<fidget>

Discourse at thefidget space

Discourse at thefidget space is a free series initiated in 2011 which brings together a diverse group of people from all walks of life to discuss art and philosophy in a comfortable and welcoming environment. Over the years the topics of study have ranged from the intersection between contemporary thought and choreography, film and its relationship to the virtual, tracking the concept of resonance through electronic music history, a dance studies reading group, and many more. Historically, political unrest and social crises have often been grappled with through the arts and philosophy. We believe that bringing regular people from our community (hair dressers, scientists, moms, dads, software engineers, chefs…) together with artists and philosophers can provide a crucial space for deep thinking and political awakening.

 

Philosophical Frameworks for Experimental Artmaking (2017)

Led by Megan Bridge and Peter Price
What is the role of the artist in today’s rapidly evolving political landscape? How does critical reflection inform the attempt to balance the often conflicting demands of aesthetic exploration on one hand and engaged citizenship on the other? Are there philosophical frameworks for experimental artmaking that simultaneously support authentic political resistance? This series encounters and unpacks texts by both contemporary and historical thinkers, placing their work in the context of experimental artmaking and the politics of resistance.

Megan Bridge (co-director of <fidget>) is a dancer, choreographer, curator, and dance writer. She serves on the editorial board for thINKingDANCE where she has published twenty-four articles including critical reviews of performance work, book reviews, and features. She has also published articles in Dance Chronicle, a peer reviewed academic journal focusing on dance, Dance Magazine, and Pointe.

Peter Price (co-director of <fidget>) is a composer, electronic musician, digital artist and media theorist. He holds a B.Mus. in Music Composition from the University of the Arts in Philadelphia, and an MA and PhD (summa cum laude) from the European Graduate School (EGS). Peter has published two books of music philosophy with Atropos Press: Becoming Music: Between Boredom and Ecstasy with Tyler Burba in 2010, and Resonance: Philosophy for Sonic Art in 2011.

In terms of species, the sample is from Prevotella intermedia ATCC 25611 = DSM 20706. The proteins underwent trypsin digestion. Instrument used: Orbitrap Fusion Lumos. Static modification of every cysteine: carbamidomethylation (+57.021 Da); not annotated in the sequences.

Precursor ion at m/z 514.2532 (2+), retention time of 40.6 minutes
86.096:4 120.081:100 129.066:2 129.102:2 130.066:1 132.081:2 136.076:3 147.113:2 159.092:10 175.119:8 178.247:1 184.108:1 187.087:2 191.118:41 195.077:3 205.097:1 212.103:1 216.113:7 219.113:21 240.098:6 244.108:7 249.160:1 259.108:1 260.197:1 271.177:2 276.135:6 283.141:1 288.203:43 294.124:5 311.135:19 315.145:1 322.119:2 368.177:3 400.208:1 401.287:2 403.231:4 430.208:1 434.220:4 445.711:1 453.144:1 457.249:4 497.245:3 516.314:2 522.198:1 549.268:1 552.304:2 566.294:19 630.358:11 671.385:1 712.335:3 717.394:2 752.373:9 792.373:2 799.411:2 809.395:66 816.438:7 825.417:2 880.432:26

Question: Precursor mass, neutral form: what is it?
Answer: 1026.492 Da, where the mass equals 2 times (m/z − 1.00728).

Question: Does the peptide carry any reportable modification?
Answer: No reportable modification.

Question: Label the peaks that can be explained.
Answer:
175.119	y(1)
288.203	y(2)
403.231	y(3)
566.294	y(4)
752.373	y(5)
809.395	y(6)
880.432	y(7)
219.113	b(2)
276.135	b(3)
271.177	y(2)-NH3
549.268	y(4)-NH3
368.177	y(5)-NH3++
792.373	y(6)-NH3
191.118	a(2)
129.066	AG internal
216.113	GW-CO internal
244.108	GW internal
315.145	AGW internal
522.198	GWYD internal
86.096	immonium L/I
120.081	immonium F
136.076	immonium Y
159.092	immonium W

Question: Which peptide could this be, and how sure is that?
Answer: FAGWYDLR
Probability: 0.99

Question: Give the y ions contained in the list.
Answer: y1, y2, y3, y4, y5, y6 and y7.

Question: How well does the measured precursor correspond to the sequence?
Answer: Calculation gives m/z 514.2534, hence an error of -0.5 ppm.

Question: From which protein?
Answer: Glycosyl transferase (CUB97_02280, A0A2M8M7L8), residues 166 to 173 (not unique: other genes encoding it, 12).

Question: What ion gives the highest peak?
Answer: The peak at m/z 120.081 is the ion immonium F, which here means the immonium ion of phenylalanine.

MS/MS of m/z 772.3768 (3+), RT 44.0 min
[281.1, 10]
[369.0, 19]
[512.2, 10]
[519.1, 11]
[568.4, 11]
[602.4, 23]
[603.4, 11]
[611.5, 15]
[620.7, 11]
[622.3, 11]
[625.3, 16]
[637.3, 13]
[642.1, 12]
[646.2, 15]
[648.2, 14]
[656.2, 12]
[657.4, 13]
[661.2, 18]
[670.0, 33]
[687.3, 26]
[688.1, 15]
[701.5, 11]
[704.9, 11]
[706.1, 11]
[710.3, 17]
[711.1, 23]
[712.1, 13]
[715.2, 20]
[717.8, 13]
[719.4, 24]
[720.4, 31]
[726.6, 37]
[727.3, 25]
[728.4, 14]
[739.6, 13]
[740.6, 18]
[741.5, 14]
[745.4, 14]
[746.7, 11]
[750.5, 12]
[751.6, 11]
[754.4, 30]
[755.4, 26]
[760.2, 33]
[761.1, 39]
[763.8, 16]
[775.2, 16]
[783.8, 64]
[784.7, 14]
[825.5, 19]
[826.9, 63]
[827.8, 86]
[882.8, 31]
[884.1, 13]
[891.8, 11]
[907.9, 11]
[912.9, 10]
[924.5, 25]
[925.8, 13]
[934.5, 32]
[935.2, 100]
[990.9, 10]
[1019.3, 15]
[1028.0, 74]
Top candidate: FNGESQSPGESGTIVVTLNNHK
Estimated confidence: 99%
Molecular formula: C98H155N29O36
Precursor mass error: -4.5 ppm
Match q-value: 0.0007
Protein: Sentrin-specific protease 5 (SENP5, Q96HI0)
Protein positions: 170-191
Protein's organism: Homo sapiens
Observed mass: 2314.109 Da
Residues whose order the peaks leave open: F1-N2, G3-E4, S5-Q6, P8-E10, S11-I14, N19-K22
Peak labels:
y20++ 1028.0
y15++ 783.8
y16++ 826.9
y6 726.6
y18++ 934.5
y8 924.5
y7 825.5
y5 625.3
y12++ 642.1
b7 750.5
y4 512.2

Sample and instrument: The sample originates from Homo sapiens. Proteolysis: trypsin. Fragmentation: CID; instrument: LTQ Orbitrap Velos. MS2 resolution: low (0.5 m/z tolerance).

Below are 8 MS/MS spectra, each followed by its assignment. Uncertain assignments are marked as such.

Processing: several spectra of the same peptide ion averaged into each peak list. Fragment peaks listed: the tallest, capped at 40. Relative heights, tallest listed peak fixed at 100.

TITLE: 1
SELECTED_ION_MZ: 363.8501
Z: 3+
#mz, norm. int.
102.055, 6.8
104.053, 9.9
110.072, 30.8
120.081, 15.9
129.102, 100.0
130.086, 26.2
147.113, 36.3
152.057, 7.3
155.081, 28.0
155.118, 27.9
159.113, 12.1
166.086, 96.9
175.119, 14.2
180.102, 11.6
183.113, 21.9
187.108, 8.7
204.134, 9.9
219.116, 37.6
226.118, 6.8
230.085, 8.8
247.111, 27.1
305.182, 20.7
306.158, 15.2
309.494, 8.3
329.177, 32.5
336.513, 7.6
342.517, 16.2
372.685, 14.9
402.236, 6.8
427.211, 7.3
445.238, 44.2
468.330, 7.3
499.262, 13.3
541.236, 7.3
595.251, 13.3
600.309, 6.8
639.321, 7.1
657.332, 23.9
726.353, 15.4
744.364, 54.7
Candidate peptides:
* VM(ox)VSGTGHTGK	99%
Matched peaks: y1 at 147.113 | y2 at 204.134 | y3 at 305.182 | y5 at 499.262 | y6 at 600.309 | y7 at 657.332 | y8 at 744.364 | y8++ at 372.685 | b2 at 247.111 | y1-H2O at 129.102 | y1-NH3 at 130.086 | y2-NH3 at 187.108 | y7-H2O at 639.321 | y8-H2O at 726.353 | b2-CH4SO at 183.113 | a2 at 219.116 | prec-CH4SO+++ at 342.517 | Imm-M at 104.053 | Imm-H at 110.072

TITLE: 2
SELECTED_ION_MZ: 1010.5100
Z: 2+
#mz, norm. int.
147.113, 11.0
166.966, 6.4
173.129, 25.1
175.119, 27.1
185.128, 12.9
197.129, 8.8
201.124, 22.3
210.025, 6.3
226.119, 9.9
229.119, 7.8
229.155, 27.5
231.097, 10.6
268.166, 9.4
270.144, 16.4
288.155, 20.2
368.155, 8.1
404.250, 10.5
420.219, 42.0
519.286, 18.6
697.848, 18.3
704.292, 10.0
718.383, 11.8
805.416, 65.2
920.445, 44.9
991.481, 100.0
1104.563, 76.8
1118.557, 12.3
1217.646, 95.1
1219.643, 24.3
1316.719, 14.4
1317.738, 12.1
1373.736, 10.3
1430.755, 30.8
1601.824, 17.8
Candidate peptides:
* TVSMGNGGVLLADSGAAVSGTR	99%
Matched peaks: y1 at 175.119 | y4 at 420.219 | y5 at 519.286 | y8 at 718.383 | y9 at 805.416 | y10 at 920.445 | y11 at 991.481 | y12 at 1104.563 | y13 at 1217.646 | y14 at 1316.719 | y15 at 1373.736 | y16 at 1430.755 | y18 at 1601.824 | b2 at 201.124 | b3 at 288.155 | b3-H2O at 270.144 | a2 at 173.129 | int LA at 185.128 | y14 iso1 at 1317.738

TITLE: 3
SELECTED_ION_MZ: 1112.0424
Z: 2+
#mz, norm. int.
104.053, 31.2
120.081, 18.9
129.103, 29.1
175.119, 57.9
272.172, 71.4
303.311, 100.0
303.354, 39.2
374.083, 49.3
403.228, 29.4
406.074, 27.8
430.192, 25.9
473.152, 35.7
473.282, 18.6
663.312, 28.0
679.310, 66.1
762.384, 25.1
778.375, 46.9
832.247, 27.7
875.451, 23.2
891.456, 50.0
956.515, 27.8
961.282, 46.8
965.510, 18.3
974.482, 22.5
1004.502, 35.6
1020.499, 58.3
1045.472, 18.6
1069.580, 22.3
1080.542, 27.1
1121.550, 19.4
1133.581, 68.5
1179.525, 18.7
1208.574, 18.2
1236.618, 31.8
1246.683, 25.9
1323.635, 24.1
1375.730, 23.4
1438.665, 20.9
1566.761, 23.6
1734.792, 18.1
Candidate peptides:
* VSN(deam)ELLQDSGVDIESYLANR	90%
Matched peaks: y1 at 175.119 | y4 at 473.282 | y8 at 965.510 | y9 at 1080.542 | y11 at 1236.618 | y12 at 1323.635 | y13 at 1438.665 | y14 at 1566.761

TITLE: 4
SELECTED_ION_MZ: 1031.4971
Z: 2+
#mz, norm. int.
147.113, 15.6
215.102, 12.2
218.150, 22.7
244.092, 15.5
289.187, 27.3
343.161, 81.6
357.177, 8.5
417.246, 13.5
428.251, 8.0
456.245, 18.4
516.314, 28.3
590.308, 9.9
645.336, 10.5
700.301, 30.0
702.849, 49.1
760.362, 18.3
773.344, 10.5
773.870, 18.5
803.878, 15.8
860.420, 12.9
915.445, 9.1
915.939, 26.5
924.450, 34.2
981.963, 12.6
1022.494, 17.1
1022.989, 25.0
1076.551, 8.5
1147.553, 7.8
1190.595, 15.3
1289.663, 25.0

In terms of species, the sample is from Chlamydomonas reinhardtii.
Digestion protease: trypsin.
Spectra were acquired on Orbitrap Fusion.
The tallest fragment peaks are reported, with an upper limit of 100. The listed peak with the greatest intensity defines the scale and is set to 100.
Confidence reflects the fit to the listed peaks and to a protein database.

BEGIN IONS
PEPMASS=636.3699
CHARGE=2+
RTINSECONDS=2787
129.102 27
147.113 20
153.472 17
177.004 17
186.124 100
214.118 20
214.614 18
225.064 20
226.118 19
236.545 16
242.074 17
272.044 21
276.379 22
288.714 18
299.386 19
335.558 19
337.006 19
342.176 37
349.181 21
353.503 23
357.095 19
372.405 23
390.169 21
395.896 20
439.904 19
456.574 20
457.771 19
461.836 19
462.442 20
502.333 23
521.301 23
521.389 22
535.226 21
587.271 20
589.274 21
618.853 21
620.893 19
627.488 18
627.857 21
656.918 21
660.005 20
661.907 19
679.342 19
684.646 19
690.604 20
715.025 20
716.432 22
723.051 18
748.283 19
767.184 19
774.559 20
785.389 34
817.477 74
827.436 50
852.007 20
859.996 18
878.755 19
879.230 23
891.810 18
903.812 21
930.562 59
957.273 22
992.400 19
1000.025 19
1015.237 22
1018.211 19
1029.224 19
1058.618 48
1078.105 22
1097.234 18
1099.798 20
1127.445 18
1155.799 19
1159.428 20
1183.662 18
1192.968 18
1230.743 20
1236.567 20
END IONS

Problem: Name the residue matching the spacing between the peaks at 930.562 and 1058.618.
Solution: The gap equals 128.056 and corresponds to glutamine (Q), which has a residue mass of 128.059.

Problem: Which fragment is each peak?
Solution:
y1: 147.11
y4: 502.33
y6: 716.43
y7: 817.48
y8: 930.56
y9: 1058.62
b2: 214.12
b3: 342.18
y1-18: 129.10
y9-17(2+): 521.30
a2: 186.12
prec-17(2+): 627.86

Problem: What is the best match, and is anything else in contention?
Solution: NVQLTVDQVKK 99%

a/cephalic discontents / (2016)

Led by Das Unbehagen
a/cephalic discontents / is a series of text-based discussions on the question of community and group structure co-curated by various writerly, artistic and intellectual groups in Philadelphia and New York City. Sessions reflect on the possibilities and limits of alternative organization within the constraints of today’s capitalism while also functioning as nodes of intersection for various acephalic thinkers, groups and projects between New York City and Philadelphia.

Das Unbehagen sprouted from discontent with the atmosphere of conventional institutions, training procedures, and theoretical allegiances, and from a corresponding desire for different kinds of associations and events.  The problems of community and communication sounded by Das Unbehagen are echoed, today as in the past, by many other experimental organizations and groups involved in the arts, in thought, in politics, education and other practices.

 

HUMANOPHONE: Toward an Algorithmic Music for Humans (2016)

Led by Thomas Patteson
In this series of events, we will explore the possibility of algorithmic, emergent, rule-based, and generative forms of music performable by human beings. The goal is to work toward an idiom in which the sophistication of certain post-1950 practices is fused with the social and collaborative aspects of vernacular music-making. Although we will consider such relevant historical and theoretical phenomena as cybernetics, cellular automata, change-ringing, the American experimental music tradition, the focus will be on making music, with an eye to laying the foundation for an enduring performance collective.

Thomas Patteson is a professor of Music History at the Curtis Institute of Music in Philadelphia. He is also Associate Curator for Bowerbird, a performing organization that presents contemporary music, film, and dance.

 

Instruments for New Music: Sound, Technology, and Modernism (2016)

Led by Thomas Patteson
Instruments for New Music: Sound, Technology, and Modernism tells the little-known story of experimental music technologies in Germany during the 1920s and ’30s. Musicians, artists, and inventors used the cutting-edge technologies of the time– radio circuits, player pianos, and optical sound film– in a quest for new forms of musical expression, redrawing the boundaries of the art and igniting debates about the role of technology in modern life.

 

A-and wait’ll those kazoos come on! & Pynchon’s Harmonica (2015)

Led by Christian Hänggi
The American writer Thomas Pynchon is loved and feared for his sweeping novels with historical depth, technological precision, slapstick witticism, and, all in all, a whole lot of general mayhem. Pynchon is also a literary musicologist, and one of the instruments he is particularly fond of is the kazoo and harmonica. In A-and wait’ll those kazoos come on!, Christian Hänggi will shed some light on how Pynchon stages the kazoo as an instrument of resistance. In Pynchon’s Harmonica Christian will talk about Pynchon’s intricate staging of the harmonica and how this ingeniously marketed German instrument whose history visits the major battlefields of the twentieth century as well as the counter-cultural campfires of flower-power America.

Christian Hänggi is a media ecologist and an aspiring literary scholar who is currently working on a dissertation on music in Pynchon’s work at the University of Basel, Switzerland. He has been a scholar-in-residence at thefidget space where he also presented talks on Philip K. Dick and Karlheinz Stockhausen.

 

Presence, Movement, Body: Contemporary Thought & Choreography (2013)

Led by Megan Bridge and Peter Price